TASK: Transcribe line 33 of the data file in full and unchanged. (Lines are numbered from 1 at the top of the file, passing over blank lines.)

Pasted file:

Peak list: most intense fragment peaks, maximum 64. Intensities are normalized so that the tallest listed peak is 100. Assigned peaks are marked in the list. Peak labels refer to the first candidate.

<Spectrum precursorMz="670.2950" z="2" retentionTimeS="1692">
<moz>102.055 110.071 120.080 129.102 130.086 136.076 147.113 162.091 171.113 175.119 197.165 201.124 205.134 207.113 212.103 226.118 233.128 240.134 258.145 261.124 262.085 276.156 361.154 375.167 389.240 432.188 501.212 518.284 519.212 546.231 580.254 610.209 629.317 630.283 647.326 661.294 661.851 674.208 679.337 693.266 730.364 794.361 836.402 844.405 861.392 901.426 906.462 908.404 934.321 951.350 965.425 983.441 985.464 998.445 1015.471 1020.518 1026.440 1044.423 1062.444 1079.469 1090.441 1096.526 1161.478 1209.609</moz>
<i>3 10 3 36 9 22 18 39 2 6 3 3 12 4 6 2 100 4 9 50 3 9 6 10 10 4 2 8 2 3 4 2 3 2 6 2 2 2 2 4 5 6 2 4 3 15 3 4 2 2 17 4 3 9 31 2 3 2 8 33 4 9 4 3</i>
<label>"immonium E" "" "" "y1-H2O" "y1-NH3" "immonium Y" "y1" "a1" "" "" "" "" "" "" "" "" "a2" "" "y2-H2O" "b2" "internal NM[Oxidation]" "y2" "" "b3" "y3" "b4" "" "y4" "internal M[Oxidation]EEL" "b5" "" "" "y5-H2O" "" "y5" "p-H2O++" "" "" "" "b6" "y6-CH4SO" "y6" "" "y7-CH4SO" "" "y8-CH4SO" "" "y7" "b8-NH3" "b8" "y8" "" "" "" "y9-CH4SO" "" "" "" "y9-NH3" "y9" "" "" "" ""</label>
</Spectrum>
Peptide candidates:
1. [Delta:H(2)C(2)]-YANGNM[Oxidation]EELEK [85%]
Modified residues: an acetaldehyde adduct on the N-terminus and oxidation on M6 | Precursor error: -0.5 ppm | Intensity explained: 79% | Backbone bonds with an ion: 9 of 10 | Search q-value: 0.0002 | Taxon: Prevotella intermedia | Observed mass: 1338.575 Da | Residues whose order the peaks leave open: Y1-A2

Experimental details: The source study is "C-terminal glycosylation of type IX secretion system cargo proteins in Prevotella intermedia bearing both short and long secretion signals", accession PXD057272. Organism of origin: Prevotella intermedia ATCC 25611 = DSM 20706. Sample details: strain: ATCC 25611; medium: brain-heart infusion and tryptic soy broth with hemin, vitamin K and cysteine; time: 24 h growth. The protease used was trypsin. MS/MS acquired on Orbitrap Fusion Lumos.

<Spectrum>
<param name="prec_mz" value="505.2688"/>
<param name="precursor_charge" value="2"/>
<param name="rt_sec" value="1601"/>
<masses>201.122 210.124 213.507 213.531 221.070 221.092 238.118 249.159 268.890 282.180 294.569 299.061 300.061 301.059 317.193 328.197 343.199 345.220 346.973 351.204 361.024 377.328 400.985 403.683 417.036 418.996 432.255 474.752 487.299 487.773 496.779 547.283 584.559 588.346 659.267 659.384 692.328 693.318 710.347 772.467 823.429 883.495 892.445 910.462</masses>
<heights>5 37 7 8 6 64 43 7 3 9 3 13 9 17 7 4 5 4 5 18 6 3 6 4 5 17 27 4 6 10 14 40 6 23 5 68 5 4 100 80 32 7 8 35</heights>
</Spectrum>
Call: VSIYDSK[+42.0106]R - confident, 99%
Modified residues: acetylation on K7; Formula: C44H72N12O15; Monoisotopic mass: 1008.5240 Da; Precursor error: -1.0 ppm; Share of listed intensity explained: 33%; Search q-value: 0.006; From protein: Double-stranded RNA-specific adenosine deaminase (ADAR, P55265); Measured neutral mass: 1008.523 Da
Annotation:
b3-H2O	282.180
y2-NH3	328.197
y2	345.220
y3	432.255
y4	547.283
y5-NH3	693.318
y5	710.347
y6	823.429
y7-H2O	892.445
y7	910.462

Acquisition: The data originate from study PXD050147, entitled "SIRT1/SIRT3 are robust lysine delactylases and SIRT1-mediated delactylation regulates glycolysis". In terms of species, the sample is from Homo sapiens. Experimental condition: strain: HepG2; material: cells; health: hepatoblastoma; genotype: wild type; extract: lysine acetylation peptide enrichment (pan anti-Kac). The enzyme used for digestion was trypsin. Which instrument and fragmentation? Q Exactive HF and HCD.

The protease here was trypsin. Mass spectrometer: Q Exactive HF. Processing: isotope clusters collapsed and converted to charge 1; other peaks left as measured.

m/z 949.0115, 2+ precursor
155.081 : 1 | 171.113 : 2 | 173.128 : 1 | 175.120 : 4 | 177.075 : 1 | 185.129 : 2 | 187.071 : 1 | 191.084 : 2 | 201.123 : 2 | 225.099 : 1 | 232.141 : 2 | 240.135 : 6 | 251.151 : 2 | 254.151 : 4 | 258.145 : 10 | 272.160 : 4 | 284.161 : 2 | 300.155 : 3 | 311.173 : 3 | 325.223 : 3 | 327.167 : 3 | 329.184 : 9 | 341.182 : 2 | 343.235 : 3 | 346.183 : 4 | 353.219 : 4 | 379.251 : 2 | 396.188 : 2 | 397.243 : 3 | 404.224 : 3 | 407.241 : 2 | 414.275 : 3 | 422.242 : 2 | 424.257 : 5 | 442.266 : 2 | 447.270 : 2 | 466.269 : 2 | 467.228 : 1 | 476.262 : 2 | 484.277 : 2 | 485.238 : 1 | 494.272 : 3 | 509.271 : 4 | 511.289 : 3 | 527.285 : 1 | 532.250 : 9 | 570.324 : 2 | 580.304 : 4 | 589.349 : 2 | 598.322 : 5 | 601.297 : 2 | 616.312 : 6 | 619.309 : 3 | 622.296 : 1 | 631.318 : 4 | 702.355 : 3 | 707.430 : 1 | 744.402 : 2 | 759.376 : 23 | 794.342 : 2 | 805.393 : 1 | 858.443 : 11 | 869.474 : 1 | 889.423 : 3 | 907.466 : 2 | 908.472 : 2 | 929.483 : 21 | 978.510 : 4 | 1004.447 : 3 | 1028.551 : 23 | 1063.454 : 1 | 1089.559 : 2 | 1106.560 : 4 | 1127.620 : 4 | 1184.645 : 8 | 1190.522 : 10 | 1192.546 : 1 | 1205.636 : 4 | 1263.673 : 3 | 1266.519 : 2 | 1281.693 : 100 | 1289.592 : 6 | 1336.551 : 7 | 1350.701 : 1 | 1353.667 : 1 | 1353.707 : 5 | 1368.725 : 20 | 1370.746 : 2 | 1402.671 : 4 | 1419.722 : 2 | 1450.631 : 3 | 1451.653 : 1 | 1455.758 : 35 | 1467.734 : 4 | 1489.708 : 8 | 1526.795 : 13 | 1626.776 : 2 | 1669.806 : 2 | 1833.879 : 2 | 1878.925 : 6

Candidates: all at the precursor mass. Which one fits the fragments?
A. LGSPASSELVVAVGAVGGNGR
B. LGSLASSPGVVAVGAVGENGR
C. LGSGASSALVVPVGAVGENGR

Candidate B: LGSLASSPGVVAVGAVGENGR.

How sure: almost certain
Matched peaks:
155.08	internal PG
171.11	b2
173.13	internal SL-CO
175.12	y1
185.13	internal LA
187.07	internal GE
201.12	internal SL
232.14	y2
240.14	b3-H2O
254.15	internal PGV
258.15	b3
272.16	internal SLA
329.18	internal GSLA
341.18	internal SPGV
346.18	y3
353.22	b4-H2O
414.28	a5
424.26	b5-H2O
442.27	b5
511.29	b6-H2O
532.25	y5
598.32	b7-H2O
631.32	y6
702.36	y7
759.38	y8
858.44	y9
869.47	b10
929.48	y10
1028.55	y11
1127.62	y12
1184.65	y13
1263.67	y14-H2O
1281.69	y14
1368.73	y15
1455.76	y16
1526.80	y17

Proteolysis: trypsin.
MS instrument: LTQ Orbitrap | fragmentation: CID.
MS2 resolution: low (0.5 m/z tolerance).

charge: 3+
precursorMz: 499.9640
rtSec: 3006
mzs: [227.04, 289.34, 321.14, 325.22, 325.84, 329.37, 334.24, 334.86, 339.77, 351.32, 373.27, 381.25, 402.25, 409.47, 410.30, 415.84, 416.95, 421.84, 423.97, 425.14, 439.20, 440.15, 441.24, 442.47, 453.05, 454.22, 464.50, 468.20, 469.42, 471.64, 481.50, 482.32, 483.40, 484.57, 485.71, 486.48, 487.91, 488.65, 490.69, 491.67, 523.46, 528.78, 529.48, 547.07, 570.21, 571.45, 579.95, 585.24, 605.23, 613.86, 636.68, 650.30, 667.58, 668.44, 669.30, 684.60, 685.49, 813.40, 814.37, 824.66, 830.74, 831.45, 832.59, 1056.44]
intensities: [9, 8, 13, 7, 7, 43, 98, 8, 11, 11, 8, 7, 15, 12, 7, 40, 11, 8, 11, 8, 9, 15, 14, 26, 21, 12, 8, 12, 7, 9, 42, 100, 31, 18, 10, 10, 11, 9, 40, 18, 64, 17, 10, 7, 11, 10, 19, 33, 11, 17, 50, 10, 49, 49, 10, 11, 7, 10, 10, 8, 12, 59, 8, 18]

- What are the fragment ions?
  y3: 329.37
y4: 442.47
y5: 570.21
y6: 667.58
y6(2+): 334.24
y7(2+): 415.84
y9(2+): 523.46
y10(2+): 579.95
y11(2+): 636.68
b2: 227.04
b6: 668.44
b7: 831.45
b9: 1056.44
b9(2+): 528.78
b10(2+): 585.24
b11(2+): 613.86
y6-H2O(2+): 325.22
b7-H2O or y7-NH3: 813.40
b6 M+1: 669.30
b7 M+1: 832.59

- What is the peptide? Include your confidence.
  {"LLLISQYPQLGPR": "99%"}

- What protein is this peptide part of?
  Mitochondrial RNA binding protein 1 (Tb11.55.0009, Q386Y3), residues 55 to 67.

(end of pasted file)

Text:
m/z 949.0115, 2+ precursor